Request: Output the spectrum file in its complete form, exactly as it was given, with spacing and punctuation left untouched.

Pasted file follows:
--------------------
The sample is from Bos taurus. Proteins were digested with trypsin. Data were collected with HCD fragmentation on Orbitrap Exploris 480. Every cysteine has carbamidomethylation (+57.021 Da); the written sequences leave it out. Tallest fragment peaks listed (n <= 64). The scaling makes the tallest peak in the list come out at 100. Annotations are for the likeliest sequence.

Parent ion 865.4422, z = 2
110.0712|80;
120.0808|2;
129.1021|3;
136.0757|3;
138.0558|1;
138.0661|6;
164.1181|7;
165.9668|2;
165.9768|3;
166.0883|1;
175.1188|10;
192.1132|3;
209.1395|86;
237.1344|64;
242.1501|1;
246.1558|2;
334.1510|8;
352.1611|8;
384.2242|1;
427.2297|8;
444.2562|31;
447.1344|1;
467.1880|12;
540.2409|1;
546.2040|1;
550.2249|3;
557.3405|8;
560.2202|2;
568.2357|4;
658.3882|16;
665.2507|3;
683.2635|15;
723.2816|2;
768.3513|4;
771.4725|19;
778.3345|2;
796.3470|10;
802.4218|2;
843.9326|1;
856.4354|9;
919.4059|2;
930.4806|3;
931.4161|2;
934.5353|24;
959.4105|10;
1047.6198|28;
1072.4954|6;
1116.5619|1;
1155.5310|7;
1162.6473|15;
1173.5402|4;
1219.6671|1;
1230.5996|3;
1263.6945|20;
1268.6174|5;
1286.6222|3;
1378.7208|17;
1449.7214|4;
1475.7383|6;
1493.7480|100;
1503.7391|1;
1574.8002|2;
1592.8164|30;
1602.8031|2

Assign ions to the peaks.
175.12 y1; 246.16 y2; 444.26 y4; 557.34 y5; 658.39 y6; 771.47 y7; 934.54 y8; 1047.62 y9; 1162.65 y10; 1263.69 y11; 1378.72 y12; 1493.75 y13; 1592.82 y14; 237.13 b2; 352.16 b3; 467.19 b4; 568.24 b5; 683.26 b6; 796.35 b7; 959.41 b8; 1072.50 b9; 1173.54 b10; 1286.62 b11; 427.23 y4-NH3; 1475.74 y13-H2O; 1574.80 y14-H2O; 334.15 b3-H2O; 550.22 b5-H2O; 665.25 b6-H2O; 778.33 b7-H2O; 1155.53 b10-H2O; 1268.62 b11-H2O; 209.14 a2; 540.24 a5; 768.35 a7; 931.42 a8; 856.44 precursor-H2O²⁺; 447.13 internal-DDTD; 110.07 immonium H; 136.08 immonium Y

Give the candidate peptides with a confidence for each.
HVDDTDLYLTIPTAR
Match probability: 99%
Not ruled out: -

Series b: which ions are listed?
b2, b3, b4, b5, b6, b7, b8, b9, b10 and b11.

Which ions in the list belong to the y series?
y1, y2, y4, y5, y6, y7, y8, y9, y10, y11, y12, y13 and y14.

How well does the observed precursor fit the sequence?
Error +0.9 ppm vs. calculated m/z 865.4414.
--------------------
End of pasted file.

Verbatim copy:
The sample is from Bos taurus. Proteins were digested with trypsin. Data were collected with HCD fragmentation on Orbitrap Exploris 480. Every cysteine has carbamidomethylation (+57.021 Da); the written sequences leave it out. Tallest fragment peaks listed (n <= 64). The scaling makes the tallest peak in the list come out at 100. Annotations are for the likeliest sequence.

Parent ion 865.4422, z = 2
110.0712|80;
120.0808|2;
129.1021|3;
136.0757|3;
138.0558|1;
138.0661|6;
164.1181|7;
165.9668|2;
165.9768|3;
166.0883|1;
175.1188|10;
192.1132|3;
209.1395|86;
237.1344|64;
242.1501|1;
246.1558|2;
334.1510|8;
352.1611|8;
384.2242|1;
427.2297|8;
444.2562|31;
447.1344|1;
467.1880|12;
540.2409|1;
546.2040|1;
550.2249|3;
557.3405|8;
560.2202|2;
568.2357|4;
658.3882|16;
665.2507|3;
683.2635|15;
723.2816|2;
768.3513|4;
771.4725|19;
778.3345|2;
796.3470|10;
802.4218|2;
843.9326|1;
856.4354|9;
919.4059|2;
930.4806|3;
931.4161|2;
934.5353|24;
959.4105|10;
1047.6198|28;
1072.4954|6;
1116.5619|1;
1155.5310|7;
1162.6473|15;
1173.5402|4;
1219.6671|1;
1230.5996|3;
1263.6945|20;
1268.6174|5;
1286.6222|3;
1378.7208|17;
1449.7214|4;
1475.7383|6;
1493.7480|100;
1503.7391|1;
1574.8002|2;
1592.8164|30;
1602.8031|2

Assign ions to the peaks.
175.12 y1; 246.16 y2; 444.26 y4; 557.34 y5; 658.39 y6; 771.47 y7; 934.54 y8; 1047.62 y9; 1162.65 y10; 1263.69 y11; 1378.72 y12; 1493.75 y13; 1592.82 y14; 237.13 b2; 352.16 b3; 467.19 b4; 568.24 b5; 683.26 b6; 796.35 b7; 959.41 b8; 1072.50 b9; 1173.54 b10; 1286.62 b11; 427.23 y4-NH3; 1475.74 y13-H2O; 1574.80 y14-H2O; 334.15 b3-H2O; 550.22 b5-H2O; 665.25 b6-H2O; 778.33 b7-H2O; 1155.53 b10-H2O; 1268.62 b11-H2O; 209.14 a2; 540.24 a5; 768.35 a7; 931.42 a8; 856.44 precursor-H2O²⁺; 447.13 internal-DDTD; 110.07 immonium H; 136.08 immonium Y

Give the candidate peptides with a confidence for each.
HVDDTDLYLTIPTAR
Match probability: 99%
Not ruled out: -

Series b: which ions are listed?
b2, b3, b4, b5, b6, b7, b8, b9, b10 and b11.

Which ions in the list belong to the y series?
y1, y2, y4, y5, y6, y7, y8, y9, y10, y11, y12, y13 and y14.

How well does the observed precursor fit the sequence?
Error +0.9 ppm vs. calculated m/z 865.4414.